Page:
Imitation is not only the highest form of flattery; it also helps to shape us into the kind of people we want to become.

The pattern holds in the spiritual realm, too. St. Paul told the Corinthians: “Be imitators of me, as I am of Christ.”

I could mimic all my favorite baseball players’ stances and swings when I was a kid. I didn’t get to the big leagues, but I’m sure I hit better than I would have on my own.

Actress Jessica Alba plays a blind violinist in the newly released horror film, “The Eye.” The character has her sight restored, only to see dead people as well as the living. She had to be convincingly musical for the role, in addition to being convincingly blind.

Preparing for the role, Alba listened to hours of Mozart and Beethoven. She studied hours of tapes of the concert violinist Anne-Sophie Mutter. She imitated Mutter’s posture, her head position, her bowing technique, and even the passionate looks on her face as she played. Then Alba took six months of violin lessons, working especially hard on the difficult vibrator move. She visited the New Mexico School for the Blind and Visually Impaired, along with the Los Angeles Braille Institute. She concluded her training by spending a long time following around a blind student at Boston University, imitating her every move.

Alba was trying to become something or someone she was not before. She was learning how to live as the kind of person she would portray in the film. She had to learn the character from the outside in, in order to live it from the inside out.

All religions to some degree, Christianity toa large degree, tend to celebrate spiritual experience as inside job. The mystical apprehension of God comes to us as a gift, and that uniquely to every person.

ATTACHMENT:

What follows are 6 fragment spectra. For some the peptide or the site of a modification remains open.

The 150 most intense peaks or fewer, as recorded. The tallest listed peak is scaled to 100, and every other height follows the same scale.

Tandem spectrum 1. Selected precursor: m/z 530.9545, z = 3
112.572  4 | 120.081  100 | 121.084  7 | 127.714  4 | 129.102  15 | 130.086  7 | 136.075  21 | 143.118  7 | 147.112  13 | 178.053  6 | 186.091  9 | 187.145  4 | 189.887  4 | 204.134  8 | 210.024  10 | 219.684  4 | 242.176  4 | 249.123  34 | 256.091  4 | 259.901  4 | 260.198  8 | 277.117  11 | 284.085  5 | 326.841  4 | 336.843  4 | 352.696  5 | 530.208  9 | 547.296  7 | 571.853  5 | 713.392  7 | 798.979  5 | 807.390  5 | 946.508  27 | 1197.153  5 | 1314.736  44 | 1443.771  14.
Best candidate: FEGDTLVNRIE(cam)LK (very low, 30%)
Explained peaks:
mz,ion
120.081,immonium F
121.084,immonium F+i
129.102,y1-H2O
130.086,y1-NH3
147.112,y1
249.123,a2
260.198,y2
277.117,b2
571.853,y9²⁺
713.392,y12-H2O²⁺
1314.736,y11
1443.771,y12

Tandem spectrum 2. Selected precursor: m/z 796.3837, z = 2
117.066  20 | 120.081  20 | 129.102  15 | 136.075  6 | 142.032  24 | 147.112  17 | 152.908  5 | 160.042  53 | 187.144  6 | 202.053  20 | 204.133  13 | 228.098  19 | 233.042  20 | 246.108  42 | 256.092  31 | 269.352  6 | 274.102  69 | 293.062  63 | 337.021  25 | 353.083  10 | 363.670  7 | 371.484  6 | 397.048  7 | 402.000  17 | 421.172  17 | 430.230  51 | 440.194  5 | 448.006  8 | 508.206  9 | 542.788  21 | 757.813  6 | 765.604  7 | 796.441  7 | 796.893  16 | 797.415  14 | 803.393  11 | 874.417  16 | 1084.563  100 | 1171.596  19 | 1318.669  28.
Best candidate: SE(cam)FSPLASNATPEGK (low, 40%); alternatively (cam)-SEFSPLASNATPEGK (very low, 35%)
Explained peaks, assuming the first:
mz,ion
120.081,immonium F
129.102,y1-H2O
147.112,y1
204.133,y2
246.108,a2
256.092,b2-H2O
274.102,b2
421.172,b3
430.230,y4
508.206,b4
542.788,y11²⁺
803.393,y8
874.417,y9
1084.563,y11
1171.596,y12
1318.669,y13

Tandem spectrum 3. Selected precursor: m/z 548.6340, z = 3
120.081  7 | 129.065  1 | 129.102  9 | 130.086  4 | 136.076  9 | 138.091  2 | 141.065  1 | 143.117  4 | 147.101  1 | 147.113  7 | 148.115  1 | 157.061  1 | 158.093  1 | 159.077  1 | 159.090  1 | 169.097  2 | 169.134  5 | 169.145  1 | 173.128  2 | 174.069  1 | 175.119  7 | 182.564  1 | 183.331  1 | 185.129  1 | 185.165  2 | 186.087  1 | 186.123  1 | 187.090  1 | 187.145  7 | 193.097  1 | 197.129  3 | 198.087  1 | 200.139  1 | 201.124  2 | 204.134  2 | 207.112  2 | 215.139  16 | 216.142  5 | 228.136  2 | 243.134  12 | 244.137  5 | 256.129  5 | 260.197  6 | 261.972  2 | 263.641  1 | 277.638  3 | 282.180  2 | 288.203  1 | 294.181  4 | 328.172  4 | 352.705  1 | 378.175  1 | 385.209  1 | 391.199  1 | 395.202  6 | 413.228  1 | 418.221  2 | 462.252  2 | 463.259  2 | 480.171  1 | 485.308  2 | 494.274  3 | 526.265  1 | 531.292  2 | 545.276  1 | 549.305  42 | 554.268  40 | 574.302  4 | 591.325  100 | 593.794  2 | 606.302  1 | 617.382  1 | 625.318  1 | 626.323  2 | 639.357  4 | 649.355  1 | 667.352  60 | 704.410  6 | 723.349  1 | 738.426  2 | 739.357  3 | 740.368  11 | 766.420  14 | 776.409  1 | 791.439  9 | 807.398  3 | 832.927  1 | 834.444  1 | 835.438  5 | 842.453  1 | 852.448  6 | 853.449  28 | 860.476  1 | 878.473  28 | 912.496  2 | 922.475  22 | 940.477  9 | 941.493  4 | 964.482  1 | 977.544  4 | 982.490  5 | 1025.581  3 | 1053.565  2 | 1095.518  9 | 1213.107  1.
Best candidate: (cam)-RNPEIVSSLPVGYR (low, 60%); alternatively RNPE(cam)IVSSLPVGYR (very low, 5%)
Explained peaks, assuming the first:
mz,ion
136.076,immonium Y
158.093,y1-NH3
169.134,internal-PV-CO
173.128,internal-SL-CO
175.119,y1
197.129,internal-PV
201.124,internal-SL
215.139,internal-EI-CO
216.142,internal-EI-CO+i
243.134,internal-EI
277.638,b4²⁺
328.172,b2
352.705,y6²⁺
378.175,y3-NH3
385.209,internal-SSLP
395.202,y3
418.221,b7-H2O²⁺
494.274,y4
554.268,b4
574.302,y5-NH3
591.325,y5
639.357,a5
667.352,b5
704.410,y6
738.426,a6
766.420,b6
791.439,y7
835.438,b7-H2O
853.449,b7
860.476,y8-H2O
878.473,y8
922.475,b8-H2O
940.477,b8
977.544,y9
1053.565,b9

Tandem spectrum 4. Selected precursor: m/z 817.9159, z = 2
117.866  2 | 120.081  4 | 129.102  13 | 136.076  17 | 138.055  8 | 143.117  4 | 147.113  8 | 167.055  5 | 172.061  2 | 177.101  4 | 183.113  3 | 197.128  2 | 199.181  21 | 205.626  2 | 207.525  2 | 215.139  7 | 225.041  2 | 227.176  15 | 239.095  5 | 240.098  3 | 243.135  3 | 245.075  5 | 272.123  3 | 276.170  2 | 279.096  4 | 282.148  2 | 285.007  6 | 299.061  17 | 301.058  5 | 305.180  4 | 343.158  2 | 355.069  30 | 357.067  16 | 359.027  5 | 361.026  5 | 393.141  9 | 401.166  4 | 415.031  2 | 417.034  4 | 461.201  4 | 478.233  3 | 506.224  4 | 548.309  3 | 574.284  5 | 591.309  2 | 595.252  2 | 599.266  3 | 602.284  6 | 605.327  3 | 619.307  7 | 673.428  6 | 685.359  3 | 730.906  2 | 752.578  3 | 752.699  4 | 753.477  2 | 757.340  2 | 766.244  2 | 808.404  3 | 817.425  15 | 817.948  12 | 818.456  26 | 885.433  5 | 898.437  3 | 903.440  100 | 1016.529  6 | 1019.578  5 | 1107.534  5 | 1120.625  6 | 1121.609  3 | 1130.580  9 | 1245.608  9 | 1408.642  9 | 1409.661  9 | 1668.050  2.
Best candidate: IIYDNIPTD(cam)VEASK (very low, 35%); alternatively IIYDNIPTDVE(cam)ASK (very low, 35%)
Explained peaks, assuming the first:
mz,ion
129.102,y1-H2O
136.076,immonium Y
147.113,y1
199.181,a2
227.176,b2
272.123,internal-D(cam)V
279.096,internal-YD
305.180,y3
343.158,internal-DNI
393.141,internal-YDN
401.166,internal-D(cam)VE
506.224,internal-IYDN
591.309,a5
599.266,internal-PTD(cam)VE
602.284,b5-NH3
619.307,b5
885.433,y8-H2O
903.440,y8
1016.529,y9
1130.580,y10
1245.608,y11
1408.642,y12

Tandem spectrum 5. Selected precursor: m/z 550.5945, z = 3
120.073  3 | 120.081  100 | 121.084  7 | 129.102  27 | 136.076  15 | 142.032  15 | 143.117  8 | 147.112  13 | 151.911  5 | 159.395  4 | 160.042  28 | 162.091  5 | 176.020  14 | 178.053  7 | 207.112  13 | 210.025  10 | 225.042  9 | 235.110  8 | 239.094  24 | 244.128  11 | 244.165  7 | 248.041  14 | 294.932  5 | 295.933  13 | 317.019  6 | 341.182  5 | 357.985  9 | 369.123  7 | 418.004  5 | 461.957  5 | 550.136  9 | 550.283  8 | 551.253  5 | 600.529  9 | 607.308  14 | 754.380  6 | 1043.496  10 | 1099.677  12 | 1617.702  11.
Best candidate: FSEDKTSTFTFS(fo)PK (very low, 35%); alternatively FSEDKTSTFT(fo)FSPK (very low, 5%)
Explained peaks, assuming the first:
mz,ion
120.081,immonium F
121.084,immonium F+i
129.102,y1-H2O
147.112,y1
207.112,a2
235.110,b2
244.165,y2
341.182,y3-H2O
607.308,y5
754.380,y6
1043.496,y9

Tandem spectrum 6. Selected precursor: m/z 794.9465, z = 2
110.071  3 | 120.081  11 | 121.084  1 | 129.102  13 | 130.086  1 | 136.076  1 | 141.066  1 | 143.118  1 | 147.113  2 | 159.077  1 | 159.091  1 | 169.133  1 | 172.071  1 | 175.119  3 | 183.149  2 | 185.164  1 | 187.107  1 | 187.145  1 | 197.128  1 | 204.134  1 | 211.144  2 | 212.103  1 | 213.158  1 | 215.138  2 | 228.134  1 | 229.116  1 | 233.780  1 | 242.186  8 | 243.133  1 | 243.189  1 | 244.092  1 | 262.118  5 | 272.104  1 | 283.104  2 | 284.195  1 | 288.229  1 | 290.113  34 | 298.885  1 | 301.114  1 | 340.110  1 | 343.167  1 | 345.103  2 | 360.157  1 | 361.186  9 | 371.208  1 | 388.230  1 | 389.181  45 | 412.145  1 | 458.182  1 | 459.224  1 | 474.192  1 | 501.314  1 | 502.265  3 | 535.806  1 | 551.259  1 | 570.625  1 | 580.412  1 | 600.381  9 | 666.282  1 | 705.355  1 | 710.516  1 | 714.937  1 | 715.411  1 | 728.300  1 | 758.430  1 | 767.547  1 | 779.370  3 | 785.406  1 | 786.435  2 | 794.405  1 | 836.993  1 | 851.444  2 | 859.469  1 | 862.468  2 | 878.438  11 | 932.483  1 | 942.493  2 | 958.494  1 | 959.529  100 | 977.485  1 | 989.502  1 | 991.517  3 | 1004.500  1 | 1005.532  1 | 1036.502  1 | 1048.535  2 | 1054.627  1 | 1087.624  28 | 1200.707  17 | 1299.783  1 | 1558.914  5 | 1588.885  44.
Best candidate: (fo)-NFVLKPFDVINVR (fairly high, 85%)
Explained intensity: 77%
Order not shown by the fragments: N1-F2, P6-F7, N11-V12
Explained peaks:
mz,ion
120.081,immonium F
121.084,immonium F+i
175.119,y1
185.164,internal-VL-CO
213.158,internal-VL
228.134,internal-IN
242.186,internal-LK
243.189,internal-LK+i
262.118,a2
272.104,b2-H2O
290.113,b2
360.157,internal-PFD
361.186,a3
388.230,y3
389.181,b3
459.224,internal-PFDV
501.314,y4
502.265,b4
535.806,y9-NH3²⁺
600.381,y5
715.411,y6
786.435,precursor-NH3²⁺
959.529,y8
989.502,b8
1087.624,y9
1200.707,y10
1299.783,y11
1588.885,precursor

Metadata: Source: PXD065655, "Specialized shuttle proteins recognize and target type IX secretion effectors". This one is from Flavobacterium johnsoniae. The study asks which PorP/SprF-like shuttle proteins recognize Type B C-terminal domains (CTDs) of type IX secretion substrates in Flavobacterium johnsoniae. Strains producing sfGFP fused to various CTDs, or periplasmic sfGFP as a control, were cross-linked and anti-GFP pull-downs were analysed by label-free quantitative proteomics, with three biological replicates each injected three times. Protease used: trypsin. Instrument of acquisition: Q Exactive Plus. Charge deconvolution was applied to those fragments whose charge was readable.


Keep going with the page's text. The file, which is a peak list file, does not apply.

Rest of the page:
But the witness of spiritual history is more complex and more social. The spiritual self is constructed from without, as well as instructed from within. Those who are mature in the faith may be imitated by those who wish to be. Masters become mentors, and disciples learn by following them around and imitating their way of life and their habits of being.

Why not simply follow Christ, though? Why follow Paul as he follows Christ? The same might be said of other religious traditions. Why not bypass fellow human beings and go straight to the Source, putting your own spin on things and making the faith uniquely yours?

We live in a visible and tangible world that coexists with the invisible and intangible. “In the beginning God created the heavens and the earth.” For a completely fulfilled and satisfying life to be lived, heaven and earth must come together in us. Invisible and intangible spiritual truth needs flesh and bone to become visible and tangible.

Christianity claims that God endorsed this most dramatically in the so-called incarnation of the Son of God. “The word became flesh and dwelt among us, full of grace and truth.” The Spirit of that same Christ may live in any human being through faith.

Becoming like Christ, however, requires Christians, as well as Christ. Becoming a faithful Jew requires Jews, as well as the Law. Becoming a devout Muslim takes more than a few vows about Allah and Mohammed; it takes Muslims to emulate. All the more reason we need to choose the right role models.

People who say they are spiritual and not religious fail to grasp the social character of the spiritual life. We become like the people we imitate, whether we are conscious of that imitation or not.

I would like to be able to say with Paul, “Imitate me, as I imitate Christ.” But first I hope to become the kind of person that someone might want to imitate.